Imbued with the pioneer spirit in Palestine, Mr. Bikel attended the Mikve Israel agricultural school and joined a kibbutz, K’far Maccabi, near Haifa, “neglecting to observe I had neither talent nor inclination for agriculture. I stood on heaps of manure singing about work I wasn’t doing.” He found an abandoned guitar on the kibbutz and taught himself to play, but never learned to read music properly. The kibbutz sent him to a cultural seminar and the rest, as they say, is history.

He left the kibbutz and joined the Habimah Theater in 1943 as an apprentice actor; a year later he co-founded the Cameri, the Israeli Chamber Theater. At 22, he moved to London to study at the Royal Academy of Dramatic Art. Impressed with his work at small London theaters, Olivier cast him in “Streetcar.” In 1954, he was brought to New York to appear on Broadway in “Tonight in Samarkand,” fell in love with the city, and made the United States his permanent home.

Mr. Bikel has performed solo recitals as well as with symphony orchestras and opera companies. Many of his 22 recordings feature Jewish, Israeli and Yiddish folk songs; “Silent No More” introduced songs of the Russian Jewish underground. More recently recorded CDs include “In My Own Lifetime: 12 Musical Theater Classics,” and “Our Song,” duets in Hebrew, Ladino, Greek, Yiddish, Serbian and more, with Cantor Alberto Mizrahi. “I make no claim that the Jewish song is better than the song of my neighbor. But it is mine,” he writes. “And since it is the song of my people, it is up to me to cultivate it lest the blooms wither and the garden becomes bare and desolate.”

Despite his impressive general accomplishments, Mr. Bikel often was seen as a Jewish performer, a label he disputed only when he toiled in non-Jewish arenas. “I’m a Jew who loves and knows the tradition, who has studied a lot and speaks the languages of my people,” he said. “I’m a cultural Jew, universalist passionately committed to equality for all people precisely because of the Jew in me.” He dismissed the “ridiculous notion of a melting pot where everyone is reduced to the lowest common denominator. Society is meant to be a kaleidoscope, every part clearly delineated and contributing to the beauty of the whole.” Urging Jews to study their own tradition instead of turning to others, he says, “We all have an attic. Our grandfather’s attic is full of wonderful heirlooms, most of them dusty and dull. A little dust on an old heirloom is not so terrible. We can brush it off and make it shine again.”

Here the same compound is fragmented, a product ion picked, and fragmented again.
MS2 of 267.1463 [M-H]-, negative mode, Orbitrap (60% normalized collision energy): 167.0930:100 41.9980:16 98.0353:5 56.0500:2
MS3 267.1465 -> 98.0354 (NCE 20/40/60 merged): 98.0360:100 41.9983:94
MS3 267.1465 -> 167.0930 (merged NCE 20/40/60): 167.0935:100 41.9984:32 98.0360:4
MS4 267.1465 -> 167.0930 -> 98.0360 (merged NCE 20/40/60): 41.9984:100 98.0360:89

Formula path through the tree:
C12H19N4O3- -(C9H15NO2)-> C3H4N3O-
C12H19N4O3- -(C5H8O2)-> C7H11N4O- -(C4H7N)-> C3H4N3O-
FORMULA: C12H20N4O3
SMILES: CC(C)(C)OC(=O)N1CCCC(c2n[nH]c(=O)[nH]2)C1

As Tevye, he did just that. “I played my own grandfather, Reb Shimon Bikel,” he said. Sholom Aleichem’s 26-volume works lined the shelves of the Bikel home in Vienna; when the family fled his grandmother had the books sent to Israel. At 13, he played a bar mitzvah boy in Sholom Aleichem’s “It’s Hard to Be a Jew.” His first paid role at Habimah was as the constable in “Tevye the Milkman,” on which “Fiddler is based.” He had 29 words.

There are some things Mr. Bikel did not do well. He claimed to be a clumsy and reluctant dancer, was not good at sports, and didn’t understand baseball. He was an avid chess player and became a Scrabble fiend, playing it on planes and trains.

“I keep slugging away at things of importance: the Yiddish language, which was almost murdered along with the six million; a sense of Jewish community that believes justice to be more important than politics; a Zionism true to its origins and not to a pragmatic accommodation of circumstance; a sense that the things that are precious cannot be won and stored away,” he said. “Freedom and justice have to be fought for over and over again because they are in danger over and over again.”

As he traveled to “places of stress in times of stress,” he took his guitar with him. That, he says, “is the only weapon I have — or care to have.”